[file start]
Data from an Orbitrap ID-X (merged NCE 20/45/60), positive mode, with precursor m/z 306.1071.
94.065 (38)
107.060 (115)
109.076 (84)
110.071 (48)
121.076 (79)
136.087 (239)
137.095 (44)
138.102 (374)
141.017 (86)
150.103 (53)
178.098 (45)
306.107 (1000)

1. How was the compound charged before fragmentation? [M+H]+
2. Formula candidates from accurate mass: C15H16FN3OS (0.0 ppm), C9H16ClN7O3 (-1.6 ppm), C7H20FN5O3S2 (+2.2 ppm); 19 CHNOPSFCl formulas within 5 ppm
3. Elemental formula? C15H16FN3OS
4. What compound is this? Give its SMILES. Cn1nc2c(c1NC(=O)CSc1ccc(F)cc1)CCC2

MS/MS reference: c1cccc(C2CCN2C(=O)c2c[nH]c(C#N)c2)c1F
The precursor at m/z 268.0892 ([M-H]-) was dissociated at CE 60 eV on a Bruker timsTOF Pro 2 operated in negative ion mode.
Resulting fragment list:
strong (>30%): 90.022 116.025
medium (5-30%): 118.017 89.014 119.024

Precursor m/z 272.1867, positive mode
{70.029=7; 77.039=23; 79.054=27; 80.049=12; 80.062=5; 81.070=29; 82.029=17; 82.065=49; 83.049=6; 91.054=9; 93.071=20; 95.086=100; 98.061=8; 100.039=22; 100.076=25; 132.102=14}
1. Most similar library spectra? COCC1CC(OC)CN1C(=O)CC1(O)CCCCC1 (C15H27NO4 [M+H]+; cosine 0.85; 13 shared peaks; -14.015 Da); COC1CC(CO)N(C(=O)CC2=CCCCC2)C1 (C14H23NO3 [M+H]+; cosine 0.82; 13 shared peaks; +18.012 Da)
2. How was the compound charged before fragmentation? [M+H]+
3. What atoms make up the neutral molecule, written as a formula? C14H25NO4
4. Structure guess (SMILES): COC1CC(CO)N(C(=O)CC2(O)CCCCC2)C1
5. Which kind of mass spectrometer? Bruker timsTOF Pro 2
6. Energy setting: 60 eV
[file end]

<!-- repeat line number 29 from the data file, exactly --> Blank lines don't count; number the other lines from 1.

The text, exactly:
5. Which kind of mass spectrometer? Bruker timsTOF Pro 2